Has the BP oil spill made you think about changing your energy behavior?

Advocates say simple conservation could save many times the amount of oil being spilled in the Gulf of Mexico every day. Today’s Question: Has the BP oil spill made you think about changing your energy behavior?

  • Dianne

    No, I have not changed my thinking about my energy behavior. It has changed my thoughts about how active I need to be to help our country change our energy habits.

  • Duane

    Not Really, only two blowouts in almost 40 years. This one is causing a large amount of concern because we can watch it on live TV. This will be stopped in time, when the right people can work together and find the right method to stop the leak. Nature has the capacity to heal itself in time. We will need to be patient and not make any rash decisions that will only harm the country.

  • Amy

    No it hasn’t made me think about how I could change my behavior. Certainly makes me think about how government and corporations can change theirs though! I still cannot grasp how no concrete plans were in place for how to stop an oil leak if one occurred. Seems like the number one thing on the check list to me, but I guess I am not motivated by billion dollar profits either…

  • Dana

    Only two “blowouts” in 40 years? According to the US Department of Energy 1.3 million gallons of petroleum are spilled EACH YEAR! And, that’s not including all the spills in the other countries that supply our oil and that lack the environmental and safety regulations that we have. In Nigeria alone there are currently 2,000 spills (according to a NY Times article a few weeks ago).

    We can wait for the government and business to change their ways, but ultimately they are in existence to make a profit. It is each of our responsibilities to make changes to consume less petroleum. Personally, I’m not changing much because there is little to change. I already bike nearly everywhere and drive as little as 100 miles a month. I don’t purchase plastic (which contains petroleum) packaging or buy plastic from plant sources. I avoid personal care products that contain petroleum products. We buy food locally as much as possible and don’t buy non-seasonal produce.

    As we start to drill in deeper waters and in the Arctic, these sorts of disasters will become more common. I can only hope that the difficulties of extracting oil from these exotic locations will drive the cost of gasoline up high enough to start forcing real change.

  • paul

    The safety violations that it’s now evident BP has a history of committing has left me boycotting BP, which is difficult because I am passing on savings of 30 cents per gallon and much more through a partnership that BP runs with a local grocer.

  • Sue de Nim

    Not changing, but confirming. It is asserted that we can’t reduce our use of fossil fuels too much, because that would hurt the economy. By that logic, slavery should not have been abolished. Doing the right thing may cost more than doing the easy thing, but it’s still the right thing. The easy thing is to keep on risking this kind of disaster in the oceans, keep on chopping down mountains for coal, keep on putting workers at risk doing dangerous jobs, keep on warming the globe, keep on buying petroleum from people who hate us, all so we can have cheap energy. The right thing to do is conserve more and invest more in greener, domestic energy technologies.

  • Brian

    No, not for me, and not for society as a whole either. People have a short attention span, once this is done, the majority of the people will forget it even happened in a short amount of time. This morning I have heard this compared to the Valdeze, this happened in 1989, I can tell you that if you asked people in 1994 what the details about the Valdeze were, most would not have remembered any. People will not change energy usage because it takes effort to do this, and five years from now, only the well informed will even remember this fiasco.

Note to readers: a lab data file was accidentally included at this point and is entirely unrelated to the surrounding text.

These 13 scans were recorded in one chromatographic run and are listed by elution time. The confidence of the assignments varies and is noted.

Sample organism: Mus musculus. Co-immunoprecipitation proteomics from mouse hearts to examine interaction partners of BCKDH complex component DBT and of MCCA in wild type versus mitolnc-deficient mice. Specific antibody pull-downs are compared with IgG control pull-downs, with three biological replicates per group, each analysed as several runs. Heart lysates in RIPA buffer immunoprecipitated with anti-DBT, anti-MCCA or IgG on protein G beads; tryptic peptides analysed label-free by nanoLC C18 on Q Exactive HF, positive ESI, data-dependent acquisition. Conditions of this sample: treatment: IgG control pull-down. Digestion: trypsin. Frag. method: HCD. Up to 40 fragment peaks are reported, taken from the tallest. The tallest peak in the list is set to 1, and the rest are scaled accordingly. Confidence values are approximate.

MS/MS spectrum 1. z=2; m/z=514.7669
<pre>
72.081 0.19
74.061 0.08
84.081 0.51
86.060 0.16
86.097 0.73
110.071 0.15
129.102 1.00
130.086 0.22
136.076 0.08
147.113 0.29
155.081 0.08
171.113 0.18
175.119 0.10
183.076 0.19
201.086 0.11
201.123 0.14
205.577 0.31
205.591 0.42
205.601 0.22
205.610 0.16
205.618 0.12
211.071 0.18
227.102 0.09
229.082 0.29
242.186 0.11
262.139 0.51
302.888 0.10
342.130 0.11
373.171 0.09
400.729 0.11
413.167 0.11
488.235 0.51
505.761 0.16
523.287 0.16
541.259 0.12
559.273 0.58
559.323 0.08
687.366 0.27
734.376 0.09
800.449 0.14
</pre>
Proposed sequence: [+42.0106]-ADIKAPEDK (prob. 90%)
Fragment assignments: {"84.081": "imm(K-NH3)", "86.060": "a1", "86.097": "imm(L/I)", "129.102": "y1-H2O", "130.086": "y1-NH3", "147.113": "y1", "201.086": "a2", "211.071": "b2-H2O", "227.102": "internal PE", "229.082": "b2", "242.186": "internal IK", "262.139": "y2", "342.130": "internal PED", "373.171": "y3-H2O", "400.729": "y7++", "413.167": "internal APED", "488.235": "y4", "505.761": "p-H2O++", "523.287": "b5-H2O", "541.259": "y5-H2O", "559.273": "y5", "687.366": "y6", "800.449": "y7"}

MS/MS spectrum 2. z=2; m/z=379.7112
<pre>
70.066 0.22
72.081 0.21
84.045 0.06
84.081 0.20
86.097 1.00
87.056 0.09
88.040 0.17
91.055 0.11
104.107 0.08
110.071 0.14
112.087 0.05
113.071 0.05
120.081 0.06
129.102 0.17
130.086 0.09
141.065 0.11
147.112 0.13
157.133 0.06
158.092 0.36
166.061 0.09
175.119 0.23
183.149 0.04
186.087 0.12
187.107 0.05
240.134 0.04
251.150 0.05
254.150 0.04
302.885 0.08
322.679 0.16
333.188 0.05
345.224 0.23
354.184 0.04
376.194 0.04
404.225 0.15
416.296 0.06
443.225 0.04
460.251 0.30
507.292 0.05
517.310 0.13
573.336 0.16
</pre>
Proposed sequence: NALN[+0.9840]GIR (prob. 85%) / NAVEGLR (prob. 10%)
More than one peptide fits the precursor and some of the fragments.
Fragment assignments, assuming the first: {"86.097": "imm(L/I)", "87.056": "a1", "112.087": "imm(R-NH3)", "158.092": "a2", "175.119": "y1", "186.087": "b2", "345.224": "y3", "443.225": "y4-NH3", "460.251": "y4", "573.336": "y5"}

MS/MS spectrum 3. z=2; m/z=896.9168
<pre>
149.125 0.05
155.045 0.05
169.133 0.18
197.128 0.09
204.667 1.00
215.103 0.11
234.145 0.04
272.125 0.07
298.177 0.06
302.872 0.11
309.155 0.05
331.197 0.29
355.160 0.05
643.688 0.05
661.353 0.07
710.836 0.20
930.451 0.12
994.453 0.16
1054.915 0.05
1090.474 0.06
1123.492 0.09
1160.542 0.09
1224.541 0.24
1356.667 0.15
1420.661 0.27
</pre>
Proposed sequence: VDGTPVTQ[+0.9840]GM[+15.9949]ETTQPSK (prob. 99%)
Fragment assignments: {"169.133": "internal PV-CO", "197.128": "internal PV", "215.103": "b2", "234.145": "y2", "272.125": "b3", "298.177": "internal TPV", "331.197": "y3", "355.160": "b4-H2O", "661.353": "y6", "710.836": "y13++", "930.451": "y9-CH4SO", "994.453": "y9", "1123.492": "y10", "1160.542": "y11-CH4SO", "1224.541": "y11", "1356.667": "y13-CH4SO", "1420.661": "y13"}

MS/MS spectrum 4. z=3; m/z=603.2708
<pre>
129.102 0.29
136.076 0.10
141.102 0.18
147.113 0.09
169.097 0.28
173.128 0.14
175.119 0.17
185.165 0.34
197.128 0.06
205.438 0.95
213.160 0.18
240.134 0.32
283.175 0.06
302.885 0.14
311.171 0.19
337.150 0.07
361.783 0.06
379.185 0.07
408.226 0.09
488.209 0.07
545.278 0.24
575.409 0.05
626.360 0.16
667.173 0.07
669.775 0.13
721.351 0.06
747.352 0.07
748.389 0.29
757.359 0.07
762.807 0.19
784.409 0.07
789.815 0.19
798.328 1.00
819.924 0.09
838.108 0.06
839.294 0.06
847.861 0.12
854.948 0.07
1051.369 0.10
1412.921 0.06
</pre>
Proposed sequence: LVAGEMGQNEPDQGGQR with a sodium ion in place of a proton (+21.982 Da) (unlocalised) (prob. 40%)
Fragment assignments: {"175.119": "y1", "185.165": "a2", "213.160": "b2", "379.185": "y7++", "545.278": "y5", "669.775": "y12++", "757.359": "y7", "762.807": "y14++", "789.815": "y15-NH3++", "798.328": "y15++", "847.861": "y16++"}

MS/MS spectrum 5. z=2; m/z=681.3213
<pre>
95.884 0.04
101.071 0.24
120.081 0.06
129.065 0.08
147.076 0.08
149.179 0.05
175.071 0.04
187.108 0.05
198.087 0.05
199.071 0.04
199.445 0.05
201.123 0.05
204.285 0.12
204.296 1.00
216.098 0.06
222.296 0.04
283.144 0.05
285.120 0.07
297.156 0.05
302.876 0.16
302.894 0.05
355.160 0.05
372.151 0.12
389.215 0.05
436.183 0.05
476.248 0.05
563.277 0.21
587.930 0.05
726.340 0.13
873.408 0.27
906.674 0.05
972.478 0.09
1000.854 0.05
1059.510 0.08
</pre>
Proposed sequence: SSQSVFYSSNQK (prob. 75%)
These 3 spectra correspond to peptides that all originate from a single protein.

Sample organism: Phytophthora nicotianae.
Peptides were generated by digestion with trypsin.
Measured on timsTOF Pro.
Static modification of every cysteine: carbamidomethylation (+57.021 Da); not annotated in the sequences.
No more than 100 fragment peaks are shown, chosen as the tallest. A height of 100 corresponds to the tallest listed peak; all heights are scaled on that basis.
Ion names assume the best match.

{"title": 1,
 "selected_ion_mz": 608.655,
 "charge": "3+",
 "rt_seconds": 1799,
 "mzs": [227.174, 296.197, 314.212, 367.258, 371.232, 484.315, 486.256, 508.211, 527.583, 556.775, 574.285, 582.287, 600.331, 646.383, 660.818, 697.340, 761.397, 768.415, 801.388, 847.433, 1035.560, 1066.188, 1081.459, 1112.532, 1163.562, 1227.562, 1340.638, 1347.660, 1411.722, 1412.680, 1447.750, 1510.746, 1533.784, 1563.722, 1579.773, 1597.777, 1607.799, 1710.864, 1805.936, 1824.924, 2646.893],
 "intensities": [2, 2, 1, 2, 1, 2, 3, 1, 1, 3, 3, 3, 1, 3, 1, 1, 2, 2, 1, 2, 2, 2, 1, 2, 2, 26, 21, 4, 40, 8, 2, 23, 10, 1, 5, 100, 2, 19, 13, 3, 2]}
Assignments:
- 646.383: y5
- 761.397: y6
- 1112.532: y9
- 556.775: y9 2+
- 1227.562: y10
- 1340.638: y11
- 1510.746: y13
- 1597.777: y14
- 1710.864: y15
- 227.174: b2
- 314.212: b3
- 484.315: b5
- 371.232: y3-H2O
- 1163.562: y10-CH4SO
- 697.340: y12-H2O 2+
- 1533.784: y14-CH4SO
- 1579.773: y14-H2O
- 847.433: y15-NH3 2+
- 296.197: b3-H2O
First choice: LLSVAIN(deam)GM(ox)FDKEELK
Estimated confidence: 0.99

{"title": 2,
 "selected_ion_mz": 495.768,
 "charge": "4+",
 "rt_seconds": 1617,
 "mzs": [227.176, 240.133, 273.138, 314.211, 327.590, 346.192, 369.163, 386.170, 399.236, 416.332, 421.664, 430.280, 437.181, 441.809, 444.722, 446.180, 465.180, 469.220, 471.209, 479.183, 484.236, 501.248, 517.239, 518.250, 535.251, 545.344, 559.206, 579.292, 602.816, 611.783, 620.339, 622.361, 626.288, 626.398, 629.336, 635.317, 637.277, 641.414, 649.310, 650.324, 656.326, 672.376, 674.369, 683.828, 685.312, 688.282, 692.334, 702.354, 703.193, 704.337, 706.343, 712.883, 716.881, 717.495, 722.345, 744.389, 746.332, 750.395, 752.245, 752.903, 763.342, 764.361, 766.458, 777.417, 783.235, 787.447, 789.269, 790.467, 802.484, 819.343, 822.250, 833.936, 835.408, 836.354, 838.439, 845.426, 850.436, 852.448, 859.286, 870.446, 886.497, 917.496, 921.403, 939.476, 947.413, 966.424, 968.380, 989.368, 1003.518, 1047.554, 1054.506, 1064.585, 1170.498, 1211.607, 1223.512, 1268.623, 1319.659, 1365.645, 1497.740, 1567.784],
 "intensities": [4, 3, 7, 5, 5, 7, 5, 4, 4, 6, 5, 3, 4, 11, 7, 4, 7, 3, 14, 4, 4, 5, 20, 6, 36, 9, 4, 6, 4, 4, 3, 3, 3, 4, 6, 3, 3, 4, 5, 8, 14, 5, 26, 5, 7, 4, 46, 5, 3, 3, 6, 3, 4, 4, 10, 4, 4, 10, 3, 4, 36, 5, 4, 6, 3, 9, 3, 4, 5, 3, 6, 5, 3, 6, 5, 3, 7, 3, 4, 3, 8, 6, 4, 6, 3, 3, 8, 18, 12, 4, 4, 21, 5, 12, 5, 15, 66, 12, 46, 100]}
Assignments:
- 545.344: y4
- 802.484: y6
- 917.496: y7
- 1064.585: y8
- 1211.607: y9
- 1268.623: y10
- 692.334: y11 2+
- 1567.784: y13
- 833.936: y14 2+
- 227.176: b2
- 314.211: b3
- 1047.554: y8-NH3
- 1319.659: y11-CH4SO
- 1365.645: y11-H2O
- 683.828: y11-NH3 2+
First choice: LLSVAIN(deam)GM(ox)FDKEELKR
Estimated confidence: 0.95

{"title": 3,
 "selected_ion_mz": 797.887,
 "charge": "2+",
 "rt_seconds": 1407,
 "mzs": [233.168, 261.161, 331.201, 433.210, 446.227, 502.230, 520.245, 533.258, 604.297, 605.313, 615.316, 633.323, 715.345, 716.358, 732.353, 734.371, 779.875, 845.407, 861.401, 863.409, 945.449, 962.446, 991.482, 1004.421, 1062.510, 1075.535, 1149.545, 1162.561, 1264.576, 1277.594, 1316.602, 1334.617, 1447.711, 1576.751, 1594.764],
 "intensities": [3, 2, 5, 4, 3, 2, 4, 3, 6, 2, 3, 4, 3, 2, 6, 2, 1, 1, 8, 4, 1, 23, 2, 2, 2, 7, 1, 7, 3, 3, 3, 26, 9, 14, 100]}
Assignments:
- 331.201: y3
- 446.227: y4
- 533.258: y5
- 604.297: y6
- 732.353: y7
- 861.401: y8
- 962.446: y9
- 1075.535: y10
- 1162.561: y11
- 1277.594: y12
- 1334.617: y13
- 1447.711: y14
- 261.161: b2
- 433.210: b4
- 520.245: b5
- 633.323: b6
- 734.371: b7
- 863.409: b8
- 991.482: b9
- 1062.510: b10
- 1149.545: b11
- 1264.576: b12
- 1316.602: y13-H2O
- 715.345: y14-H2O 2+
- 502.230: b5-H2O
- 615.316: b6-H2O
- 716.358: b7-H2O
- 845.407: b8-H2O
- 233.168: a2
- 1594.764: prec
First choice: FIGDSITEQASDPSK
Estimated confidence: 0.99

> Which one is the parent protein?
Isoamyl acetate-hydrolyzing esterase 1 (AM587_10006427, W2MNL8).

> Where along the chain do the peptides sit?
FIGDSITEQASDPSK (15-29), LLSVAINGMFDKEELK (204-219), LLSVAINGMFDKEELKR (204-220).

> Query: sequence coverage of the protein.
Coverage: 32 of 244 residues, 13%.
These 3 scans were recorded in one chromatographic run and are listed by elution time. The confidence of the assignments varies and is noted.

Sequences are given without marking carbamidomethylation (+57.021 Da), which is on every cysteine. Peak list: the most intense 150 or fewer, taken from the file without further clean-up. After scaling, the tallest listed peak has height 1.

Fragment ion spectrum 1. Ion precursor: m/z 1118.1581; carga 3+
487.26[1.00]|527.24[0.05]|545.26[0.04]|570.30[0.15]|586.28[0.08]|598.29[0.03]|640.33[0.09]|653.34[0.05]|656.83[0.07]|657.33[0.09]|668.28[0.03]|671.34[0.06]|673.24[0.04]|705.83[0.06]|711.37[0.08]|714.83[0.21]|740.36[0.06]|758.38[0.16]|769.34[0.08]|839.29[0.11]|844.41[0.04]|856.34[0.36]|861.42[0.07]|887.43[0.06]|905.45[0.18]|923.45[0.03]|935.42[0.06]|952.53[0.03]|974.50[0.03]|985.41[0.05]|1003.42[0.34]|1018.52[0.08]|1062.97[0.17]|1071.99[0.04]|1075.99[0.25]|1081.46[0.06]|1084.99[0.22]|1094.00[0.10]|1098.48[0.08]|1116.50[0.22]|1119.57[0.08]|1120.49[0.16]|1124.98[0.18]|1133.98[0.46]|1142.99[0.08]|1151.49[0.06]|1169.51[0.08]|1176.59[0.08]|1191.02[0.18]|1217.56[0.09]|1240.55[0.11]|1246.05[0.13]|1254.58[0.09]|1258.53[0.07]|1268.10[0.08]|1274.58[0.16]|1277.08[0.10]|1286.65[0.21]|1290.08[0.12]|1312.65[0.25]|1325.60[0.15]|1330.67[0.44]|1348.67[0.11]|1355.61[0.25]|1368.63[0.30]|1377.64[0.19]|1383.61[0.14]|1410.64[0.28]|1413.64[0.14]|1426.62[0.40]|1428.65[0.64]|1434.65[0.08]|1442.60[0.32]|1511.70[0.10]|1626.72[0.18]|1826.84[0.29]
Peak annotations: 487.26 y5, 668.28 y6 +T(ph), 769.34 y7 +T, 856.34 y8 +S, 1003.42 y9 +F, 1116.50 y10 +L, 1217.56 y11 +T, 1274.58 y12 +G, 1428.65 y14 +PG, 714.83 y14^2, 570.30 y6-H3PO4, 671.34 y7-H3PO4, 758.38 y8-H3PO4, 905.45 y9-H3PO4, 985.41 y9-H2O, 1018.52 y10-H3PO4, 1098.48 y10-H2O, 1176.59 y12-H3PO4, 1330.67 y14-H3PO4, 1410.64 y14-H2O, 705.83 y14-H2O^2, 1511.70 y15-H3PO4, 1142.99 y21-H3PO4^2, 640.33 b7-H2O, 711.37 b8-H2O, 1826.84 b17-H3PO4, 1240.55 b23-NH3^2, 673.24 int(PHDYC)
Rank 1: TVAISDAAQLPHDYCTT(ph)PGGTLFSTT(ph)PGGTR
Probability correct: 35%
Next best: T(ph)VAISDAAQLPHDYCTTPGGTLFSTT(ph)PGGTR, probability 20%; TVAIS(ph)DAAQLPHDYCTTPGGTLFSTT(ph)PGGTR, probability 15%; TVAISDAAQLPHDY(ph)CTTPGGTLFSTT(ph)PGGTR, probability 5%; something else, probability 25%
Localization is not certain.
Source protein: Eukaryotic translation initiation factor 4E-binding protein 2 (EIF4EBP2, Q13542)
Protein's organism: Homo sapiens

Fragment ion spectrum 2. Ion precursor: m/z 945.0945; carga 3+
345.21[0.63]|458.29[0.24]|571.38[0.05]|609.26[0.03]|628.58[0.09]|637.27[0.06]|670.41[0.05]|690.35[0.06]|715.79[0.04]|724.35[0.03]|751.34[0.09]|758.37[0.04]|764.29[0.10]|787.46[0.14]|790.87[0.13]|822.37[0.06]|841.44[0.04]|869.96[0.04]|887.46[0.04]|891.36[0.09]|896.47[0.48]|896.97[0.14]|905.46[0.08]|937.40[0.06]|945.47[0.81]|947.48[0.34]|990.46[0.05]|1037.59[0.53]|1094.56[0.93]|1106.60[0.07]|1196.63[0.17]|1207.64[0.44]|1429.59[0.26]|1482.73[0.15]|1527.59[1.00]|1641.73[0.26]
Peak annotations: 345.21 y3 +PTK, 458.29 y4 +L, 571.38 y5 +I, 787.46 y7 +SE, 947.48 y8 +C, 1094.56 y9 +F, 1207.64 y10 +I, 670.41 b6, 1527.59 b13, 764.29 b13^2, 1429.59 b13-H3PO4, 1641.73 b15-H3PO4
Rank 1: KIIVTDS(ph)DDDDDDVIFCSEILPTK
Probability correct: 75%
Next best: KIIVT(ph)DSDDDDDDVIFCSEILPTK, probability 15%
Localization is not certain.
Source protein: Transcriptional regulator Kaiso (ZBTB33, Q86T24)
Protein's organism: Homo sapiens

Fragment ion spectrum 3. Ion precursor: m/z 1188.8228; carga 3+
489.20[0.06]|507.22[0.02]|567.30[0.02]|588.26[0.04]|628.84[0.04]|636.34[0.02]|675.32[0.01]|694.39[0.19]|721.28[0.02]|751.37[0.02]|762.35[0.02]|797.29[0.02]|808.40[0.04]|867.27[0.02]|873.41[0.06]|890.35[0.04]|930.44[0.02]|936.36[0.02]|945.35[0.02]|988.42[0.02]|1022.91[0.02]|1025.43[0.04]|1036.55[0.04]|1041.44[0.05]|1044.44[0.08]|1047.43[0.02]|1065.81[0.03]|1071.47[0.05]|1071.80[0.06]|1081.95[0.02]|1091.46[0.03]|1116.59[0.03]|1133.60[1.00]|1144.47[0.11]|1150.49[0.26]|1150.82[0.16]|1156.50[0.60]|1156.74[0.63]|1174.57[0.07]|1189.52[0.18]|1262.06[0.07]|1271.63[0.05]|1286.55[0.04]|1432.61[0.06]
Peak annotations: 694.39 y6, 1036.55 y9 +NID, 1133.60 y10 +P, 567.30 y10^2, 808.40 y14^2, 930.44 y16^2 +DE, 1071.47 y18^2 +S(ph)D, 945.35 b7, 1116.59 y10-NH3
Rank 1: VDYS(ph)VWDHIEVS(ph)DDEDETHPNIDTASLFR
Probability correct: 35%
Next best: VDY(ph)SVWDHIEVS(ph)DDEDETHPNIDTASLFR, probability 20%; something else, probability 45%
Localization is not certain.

• Jesse

    Nope.

    I still drive 30 miles to work one way each day.

    I’d like to decrease it, but I need the paycheck.

    However, I live in a small apartment, and my car is an older model that still gets over 30 mpg. The car is only used for work, all local trips are done on foot or by bike. So all in all, I don’t think my energy usage is that exceptional.

  • Minneapolitan

    Will this change my energy behavior? Hell no. I already drive an efficient car and use efficient light bulbs. Kudos to Duane for telling it like it is: 2 blowouts in 40 years. By the way, most of the “spills” in Nigeria are from rebel attacks and never-ending attempts at thievery.

  • James

    No, however we need to base our energy future in hydrogen. Fuel cells are the future. We can crack water with Solar, wind, or nuclear. And leave the dino juice in the ground. Not to mention depriving the world of OUR oil money. With the billions of dollars spent on this one spill it would go along way to building a hydrogen distribution system.

    DTOM

  • Nate

    The only change I’ve had to make in the last two months is adding BP to my boycott list. I see people stopping at BP and can’t understand why they still do. Hurting a company financially is the only way we can change their irresponsible behavior.

  • Elanne

    Oil isn’t just used for vehicle fuel. It’s used in all plastics, in mining trucks, in manufacturing.

    We could make a huge dent by downsizing our lifestyles –no more mega housing, no more duplication such as a TV in every room, no more upgrading to new fancy technological devices that we don’t need because we’re not using the featkures on what we have now.

    Just the way we eat could have a huge impact on energy use. Eat local organic–get rid of the transportation costs, the petro fertilizers, and the pesticide residues.

    Buy items with the least amount of packaging and the least amount of ingredients.

    We need to downsize, simplifly, and learn to enjoy the marvels of the natural world in our own backyards..

  • brian

    Its made me think about it, but it hasn’t made me do anything about it. Perhaps a hefty ‘cleanup tax’ is in order to nudge people into the latter category.

  • Khatti

    I’m at a point in my life where most of my energy behavior is chosen for me. I live outstate; biking or taking a tramm is really not an option for getting where I want to go. If I want to go to, say Marshall or Mankato (I’m sitting halfway between the two at the moment) I have to get into my car and drive. My finances are such at the moment that I can’t afford to get rid of my PT Cruiser and buy a Prius–no matter how good a financing deal I could get. I can’t stuff anymore insulation into the walls of the house, and all the light bulbs were replaced with florescents years ago. I would love to put wind turbines on our farm, but our property is inconvenient to the really big units and I can’t afford the small units.